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To God with mournful voice

To God with mournful voice

Published in 7 hymnals

Full Text

1 To God with mournful voice
In deep distress I pray'd;
Made him the umpire of my cause,
My wrongs before him laid.

2 Thou didst my steps direct,
When my griev'd soul despair'd;
For. where I thought to walk secure,
they had their traps prepar'd.

3 I look'd but found no friend
To own me in distress;
All refuge fail'd, no ,an vouchsaf'd
His pity or redress.

4 To God at last I pray'd,
Thou, Lord, my refuge art;
My portion in the land of life,
Till life itself depart.

5 Reduc'd to greatest straits,
To thee I make my moan;
O save me from oppressive foes,
For me too pow'rful grown.

6 That I may praise thy name,
My soul from prison bring;
Whilst of thy kind regard for me,
Assembled saints shall sing.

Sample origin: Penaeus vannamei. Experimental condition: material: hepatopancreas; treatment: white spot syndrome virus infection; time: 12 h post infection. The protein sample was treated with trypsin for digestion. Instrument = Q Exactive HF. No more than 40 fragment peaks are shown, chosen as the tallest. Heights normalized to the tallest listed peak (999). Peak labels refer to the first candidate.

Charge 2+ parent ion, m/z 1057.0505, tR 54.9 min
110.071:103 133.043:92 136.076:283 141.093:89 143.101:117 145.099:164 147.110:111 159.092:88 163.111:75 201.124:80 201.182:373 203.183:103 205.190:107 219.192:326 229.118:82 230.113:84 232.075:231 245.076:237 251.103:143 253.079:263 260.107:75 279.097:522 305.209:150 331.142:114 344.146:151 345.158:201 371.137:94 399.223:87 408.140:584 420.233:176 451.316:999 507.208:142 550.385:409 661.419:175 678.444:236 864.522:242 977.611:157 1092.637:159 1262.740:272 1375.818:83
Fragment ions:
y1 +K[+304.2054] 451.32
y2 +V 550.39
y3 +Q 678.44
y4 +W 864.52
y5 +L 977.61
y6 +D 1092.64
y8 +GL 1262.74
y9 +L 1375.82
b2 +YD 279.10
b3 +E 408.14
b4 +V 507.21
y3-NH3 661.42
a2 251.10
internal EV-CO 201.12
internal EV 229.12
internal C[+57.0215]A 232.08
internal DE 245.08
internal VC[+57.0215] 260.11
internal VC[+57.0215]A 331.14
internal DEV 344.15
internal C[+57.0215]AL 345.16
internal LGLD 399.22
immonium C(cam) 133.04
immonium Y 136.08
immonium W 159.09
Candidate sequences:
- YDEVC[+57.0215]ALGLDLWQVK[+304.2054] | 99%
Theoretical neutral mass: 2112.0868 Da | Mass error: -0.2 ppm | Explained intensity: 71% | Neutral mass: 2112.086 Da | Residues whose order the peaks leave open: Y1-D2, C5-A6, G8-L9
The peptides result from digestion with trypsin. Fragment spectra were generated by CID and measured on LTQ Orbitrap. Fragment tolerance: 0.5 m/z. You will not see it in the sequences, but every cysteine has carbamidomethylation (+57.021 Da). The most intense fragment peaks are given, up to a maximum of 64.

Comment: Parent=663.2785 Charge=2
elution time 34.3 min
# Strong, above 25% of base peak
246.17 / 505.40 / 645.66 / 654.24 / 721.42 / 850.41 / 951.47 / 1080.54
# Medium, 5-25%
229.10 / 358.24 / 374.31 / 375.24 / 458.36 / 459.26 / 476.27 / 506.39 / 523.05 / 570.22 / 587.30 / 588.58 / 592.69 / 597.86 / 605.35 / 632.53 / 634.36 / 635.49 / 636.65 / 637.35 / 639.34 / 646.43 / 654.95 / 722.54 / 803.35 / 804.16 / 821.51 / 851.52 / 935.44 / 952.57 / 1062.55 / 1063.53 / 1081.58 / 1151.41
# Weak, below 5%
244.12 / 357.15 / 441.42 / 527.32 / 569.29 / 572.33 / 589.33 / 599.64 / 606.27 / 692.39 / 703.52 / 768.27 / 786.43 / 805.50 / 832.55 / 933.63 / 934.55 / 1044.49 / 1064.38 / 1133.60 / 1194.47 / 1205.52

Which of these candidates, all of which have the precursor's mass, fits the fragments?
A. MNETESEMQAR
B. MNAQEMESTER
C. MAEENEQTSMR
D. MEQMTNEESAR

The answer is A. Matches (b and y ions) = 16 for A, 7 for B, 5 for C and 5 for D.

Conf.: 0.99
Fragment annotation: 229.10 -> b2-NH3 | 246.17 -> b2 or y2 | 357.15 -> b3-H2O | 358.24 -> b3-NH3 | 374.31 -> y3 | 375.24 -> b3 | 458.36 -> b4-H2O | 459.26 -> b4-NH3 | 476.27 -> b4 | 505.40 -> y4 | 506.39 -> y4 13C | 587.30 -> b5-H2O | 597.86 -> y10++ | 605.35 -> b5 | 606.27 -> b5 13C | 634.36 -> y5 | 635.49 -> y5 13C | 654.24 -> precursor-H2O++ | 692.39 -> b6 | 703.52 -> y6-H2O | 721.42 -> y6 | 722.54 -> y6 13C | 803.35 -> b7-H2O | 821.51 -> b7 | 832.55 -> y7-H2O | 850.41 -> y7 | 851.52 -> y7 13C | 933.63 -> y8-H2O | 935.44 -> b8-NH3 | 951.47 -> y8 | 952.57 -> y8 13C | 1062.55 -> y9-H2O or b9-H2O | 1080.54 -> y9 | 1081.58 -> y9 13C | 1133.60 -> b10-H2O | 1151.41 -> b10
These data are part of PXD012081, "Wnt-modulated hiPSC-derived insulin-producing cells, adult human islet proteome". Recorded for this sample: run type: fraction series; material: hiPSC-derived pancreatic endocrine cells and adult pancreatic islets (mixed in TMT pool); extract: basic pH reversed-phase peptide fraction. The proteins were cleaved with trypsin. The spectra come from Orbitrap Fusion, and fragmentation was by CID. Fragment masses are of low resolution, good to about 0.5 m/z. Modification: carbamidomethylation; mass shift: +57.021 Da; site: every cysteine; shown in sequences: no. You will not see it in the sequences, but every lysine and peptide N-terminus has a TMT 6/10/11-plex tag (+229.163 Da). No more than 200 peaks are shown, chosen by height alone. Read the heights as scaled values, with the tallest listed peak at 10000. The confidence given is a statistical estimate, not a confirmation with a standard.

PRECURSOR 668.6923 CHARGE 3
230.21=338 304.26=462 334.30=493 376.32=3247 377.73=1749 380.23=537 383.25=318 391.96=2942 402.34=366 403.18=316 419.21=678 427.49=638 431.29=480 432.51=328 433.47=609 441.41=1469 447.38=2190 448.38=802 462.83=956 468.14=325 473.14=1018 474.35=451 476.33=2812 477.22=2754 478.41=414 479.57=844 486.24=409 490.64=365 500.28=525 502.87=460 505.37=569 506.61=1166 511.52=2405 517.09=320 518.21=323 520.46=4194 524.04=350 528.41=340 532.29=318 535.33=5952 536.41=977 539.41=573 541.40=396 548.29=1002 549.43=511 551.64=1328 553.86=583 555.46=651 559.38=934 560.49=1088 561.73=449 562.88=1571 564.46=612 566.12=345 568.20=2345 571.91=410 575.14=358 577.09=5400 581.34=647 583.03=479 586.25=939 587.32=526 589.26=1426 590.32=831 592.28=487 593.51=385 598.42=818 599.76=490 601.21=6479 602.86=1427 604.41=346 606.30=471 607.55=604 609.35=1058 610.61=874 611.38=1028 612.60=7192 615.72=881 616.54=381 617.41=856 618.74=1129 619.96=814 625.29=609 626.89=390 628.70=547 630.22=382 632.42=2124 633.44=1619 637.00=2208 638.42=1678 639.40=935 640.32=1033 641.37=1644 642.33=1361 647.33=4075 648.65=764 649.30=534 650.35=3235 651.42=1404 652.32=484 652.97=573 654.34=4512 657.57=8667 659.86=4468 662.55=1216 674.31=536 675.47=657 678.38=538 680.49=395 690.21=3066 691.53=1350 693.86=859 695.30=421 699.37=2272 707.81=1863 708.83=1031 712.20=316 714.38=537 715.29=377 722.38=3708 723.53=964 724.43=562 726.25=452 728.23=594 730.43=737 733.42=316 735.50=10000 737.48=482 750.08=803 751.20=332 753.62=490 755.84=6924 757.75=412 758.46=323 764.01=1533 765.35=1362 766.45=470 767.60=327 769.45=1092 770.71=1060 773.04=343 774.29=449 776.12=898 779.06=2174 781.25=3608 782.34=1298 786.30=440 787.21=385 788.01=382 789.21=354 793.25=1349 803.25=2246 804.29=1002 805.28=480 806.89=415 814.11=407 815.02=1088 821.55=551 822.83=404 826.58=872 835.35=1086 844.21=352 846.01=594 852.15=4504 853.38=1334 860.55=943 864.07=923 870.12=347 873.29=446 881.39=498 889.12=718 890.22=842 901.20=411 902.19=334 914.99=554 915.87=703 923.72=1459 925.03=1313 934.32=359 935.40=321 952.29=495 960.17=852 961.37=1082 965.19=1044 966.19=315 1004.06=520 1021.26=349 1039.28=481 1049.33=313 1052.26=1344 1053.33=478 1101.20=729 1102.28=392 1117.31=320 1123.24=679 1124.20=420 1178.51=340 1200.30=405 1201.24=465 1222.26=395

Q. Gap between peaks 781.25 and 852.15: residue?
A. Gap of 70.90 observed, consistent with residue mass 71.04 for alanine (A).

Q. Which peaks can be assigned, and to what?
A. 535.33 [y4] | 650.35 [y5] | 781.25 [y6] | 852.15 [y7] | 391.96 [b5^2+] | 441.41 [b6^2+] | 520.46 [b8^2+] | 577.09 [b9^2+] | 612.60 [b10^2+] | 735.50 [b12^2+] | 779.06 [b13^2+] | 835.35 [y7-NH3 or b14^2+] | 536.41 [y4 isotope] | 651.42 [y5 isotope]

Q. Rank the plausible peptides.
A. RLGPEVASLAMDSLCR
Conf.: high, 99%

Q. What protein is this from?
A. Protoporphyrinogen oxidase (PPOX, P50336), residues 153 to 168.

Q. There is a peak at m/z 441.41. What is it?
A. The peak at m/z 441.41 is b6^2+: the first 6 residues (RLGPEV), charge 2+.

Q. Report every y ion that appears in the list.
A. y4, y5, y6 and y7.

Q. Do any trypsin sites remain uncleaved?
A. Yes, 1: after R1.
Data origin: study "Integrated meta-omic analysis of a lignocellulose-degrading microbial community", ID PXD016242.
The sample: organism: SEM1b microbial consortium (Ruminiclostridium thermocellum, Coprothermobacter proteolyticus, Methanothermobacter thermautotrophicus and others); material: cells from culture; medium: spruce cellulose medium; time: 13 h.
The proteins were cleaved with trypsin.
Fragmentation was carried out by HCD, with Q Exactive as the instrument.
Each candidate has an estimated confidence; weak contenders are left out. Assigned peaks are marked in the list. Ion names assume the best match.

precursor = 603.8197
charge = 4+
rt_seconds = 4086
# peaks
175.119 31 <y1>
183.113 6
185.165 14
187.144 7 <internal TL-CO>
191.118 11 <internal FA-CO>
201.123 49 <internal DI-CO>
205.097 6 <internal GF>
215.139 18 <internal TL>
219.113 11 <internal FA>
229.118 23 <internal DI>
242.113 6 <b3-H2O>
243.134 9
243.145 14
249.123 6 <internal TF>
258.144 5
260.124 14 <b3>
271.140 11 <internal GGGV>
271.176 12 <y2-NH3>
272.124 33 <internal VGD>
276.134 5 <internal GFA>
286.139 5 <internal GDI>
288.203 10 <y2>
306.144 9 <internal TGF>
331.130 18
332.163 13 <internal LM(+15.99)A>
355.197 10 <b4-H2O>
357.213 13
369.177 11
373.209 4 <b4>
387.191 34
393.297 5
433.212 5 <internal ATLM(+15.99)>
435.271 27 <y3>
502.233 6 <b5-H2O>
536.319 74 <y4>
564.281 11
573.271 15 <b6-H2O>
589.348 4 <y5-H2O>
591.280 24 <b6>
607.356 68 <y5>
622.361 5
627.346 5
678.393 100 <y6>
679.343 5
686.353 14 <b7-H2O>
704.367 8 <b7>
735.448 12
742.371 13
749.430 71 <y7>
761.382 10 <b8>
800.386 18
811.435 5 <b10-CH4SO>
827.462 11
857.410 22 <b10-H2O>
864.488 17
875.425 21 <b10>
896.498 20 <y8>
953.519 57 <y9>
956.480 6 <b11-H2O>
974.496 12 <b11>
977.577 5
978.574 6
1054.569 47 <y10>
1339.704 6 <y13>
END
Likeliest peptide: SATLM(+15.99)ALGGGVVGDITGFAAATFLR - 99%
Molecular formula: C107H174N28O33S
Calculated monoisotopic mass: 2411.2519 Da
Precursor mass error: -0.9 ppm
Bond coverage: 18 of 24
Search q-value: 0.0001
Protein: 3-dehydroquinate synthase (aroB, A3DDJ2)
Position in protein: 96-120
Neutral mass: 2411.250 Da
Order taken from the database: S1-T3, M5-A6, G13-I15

Source: The Psalms of David: with hymns and spiritual songs: also, the catechism, confession of faith, and liturgy of the Reformed Church in the Netherlands #142

Text Information

First Line: To God with mournful voice
Source: Tate and Brady
Language: English
Copyright: Public Domain


To God with mournful voice. Tate & Brady. [Psalm cxlii.] In the New Version, 1696, in 7 stanzas of 4 lines. In 1836 it was re-written by J. Hall or E. Osier, probably the latter, and included in the Mitre Hymn Book, as,

"In deep distress to God
I poured my care and grief,"

in 4 stanzas of 4 lines, and from thence passed, without alteration, into the Festival Hymn Book, 1875, No. 634. The version of Ps. cxx. in the Mitre Hymn Book in 3 stanzas of 4 lines, beginning,

"In deep distress to God I cried
And He aveng'd my wrongs,"

was by E. Oder, and is also found in his Church and King, 1836-37, p. 137, for the 2nd Sunday after Trinity.

--John Julian, Dictionary of Hymnology (1907)